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I began my drinking at age 16

I began my drinking at age 16, and within three years my life was going down-hill.  Once I got into college, drinking started to affect all areas of my life.  By 2010 I had been in detoxes, hospitals, counseling, and in trouble with the authorities.  Outside of these circumstances I was feeling more and more alone, detached, lost, and worthless.  It was a pitiful and demoralizing existence.  There were many times I would be determined to quit or control my drinking only to find myself with a drink in my hand once again. This cycle continued over and over for the last two years of my drinking as each spree got longer and closer together.  I was drinking/using pretty much every day not drawing a sober breath for several years.  By 2010 I was going on 3-8 day binges once I picked up that first drink.  These sprees would go until I could no longer physically consume alcohol.  I was broken, lost, frightened, and filled with despair as I entered yet another detox in April of 2011. While in detox I was offered the opportunity to go to NOVA for treatment.  This option was presented to me once before, but I refused.  With nothing left, I chose to go to residential treatment at NOVA. NOVA was the beginning of a life I could never have imagined and would have come short of dreaming.  While in treatment, I was for the first time, around people who I could truly relate with and who could relate with me.  I saw for the first time that I was not a terrible and... read more

FOR WHAT IT’S WORTH

A constant vague, yet overwhelming feeling of foreboding, mind-numbing depression and anxiety, a suicide attempt. These are just some of the legacies I have from years of booze and dope. Are there some good memories? Yes, but I have completely accepted the fact that they can never be recaptured. For so long I refused to believe that I was an out-and-out alcoholic. I therefore didn’t have to worry about the disease being progressive. At least not for me. Both my parents were alcoholics whose symptoms got worse with time, so I was too smart to fall into any kind of trap like that. It was just a matter of control, of keeping my drinking in perspective. I went to work almost every day, kept a roof over my family’s heads and food on the table. Sure, the hangovers were getting worse, in fact were a constant part of my life. But I could “handle it”. Gradually, though, the control started to slip away, eventually becoming nonexistent. Every day I would tell myself “I can drink today, just not so much. Like they say: Easy Does It”. But once I started, I had no control over how much I drank. I had as much as it took. Trying to fall asleep sober had become impossible. I had read somewhere about Maintenance Drinking and knew I might be in trouble when it became apparent that’s what I was doing.  It wasn’t about feeling good anymore, just trying to feel half-way normal. AA talks about surrender, and that’s what I finally did….to whiskey and beer. Alcohol had become my complete lord and... read more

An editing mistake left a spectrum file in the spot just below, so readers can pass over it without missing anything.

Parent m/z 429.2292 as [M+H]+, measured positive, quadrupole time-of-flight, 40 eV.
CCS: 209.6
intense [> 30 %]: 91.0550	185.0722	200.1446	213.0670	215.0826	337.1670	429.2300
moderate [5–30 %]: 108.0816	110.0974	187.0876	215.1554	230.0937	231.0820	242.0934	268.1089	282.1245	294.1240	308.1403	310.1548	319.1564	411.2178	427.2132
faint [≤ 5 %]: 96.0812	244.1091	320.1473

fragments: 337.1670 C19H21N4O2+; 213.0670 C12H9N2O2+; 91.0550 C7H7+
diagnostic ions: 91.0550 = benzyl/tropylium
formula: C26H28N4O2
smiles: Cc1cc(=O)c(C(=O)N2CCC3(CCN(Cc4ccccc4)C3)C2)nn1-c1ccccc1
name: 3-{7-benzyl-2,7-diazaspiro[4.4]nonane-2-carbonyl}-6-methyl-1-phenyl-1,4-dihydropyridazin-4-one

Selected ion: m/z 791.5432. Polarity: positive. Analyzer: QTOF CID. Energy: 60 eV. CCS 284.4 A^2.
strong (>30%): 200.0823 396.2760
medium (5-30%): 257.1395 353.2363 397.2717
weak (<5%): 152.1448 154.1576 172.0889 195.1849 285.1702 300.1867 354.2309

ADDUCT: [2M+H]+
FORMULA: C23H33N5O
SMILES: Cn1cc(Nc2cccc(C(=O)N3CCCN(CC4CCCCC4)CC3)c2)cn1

My name is Kathy, I am an alcoholic and addict.

There was a time where those words brought denial, shame, and anger but today they are words of acceptance, grace, and serenity. Before I got sober my life was spinning further and further into chaos.  My marriage was a glob of secrecy, lies, and lack of trust.  My husband wanted a divorce; not out of lack of love but to protect himself from liability in case I hurt myself, others, or property. I quit my latest job before I was fired.  In a series of previous positions I failed because I couldn’t stay sober long enough to reach unrealistic goals.  I had gone back to school but failed to finish; ending up nine credits short because I let alcohol and the fear of success pull me down.  My finances were a mess.  Personal and familial relationships were tumultuous.  My self image was distorted and morose. During my first time at Nova I learned much about myself and my disease but made two critical mistakes.  I accepted my alcoholism on an intellectual level but not truly within my heart.  Secondly, I opened myself up but not completely.  Rather than practicing honesty, openness, and willingness I deferred to my old defense of lying by omission.  I had become skilled at giving just enough truth without revealing my true motivations and fears.  It seemed more comfortable than disclosure. Those mistakes insured relapse.  Four and a half months after leaving Nova I was back and broken.   I finally internalized the truth, I am a drunk.  I was more open and honest with others-and myself-than I had ever been in my life.  I went... read more